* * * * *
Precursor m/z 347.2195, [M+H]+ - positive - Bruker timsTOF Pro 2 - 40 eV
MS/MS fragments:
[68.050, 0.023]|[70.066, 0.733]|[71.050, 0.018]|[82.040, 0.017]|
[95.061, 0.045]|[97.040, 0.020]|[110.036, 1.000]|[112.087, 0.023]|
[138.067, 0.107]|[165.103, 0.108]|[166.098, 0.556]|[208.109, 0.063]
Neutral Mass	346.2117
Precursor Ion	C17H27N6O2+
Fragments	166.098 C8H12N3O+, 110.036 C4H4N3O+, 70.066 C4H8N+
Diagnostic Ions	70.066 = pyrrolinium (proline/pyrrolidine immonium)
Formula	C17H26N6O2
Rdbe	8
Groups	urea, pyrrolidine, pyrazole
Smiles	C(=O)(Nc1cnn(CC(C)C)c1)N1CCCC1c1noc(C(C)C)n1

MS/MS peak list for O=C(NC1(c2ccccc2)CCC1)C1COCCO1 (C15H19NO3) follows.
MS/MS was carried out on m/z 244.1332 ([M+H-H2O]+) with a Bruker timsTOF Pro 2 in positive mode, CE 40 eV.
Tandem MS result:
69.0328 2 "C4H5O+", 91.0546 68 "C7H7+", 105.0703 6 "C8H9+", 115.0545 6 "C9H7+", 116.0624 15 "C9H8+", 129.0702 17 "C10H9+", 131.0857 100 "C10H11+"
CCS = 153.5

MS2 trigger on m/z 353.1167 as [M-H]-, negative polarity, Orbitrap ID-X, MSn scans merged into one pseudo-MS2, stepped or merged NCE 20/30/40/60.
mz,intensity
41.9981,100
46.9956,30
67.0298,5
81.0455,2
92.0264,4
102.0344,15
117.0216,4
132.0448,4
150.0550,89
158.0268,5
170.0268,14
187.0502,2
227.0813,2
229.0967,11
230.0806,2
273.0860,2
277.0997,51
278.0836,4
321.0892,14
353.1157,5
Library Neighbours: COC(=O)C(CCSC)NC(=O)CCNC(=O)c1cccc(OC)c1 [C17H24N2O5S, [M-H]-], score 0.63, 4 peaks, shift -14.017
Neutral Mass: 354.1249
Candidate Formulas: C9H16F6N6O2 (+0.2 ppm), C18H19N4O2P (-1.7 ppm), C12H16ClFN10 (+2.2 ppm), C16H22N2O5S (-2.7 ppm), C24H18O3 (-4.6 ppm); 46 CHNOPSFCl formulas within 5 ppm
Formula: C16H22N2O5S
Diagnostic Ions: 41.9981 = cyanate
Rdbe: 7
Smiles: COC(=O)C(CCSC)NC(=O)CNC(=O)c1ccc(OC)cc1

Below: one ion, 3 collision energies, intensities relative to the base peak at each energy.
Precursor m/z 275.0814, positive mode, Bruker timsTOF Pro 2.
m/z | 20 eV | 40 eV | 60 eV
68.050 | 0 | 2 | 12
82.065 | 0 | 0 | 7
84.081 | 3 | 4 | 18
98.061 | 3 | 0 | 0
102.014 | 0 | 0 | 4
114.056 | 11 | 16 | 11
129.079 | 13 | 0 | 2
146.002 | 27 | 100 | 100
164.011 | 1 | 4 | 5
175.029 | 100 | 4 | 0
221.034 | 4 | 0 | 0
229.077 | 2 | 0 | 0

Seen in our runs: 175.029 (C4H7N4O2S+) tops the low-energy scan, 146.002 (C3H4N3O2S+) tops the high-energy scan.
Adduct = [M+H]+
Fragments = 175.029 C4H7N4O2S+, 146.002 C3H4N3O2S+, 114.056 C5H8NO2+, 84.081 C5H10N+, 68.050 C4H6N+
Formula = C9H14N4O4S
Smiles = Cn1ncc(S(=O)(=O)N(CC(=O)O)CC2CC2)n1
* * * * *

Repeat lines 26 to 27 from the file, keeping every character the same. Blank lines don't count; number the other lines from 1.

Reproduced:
102.0344,15
117.0216,4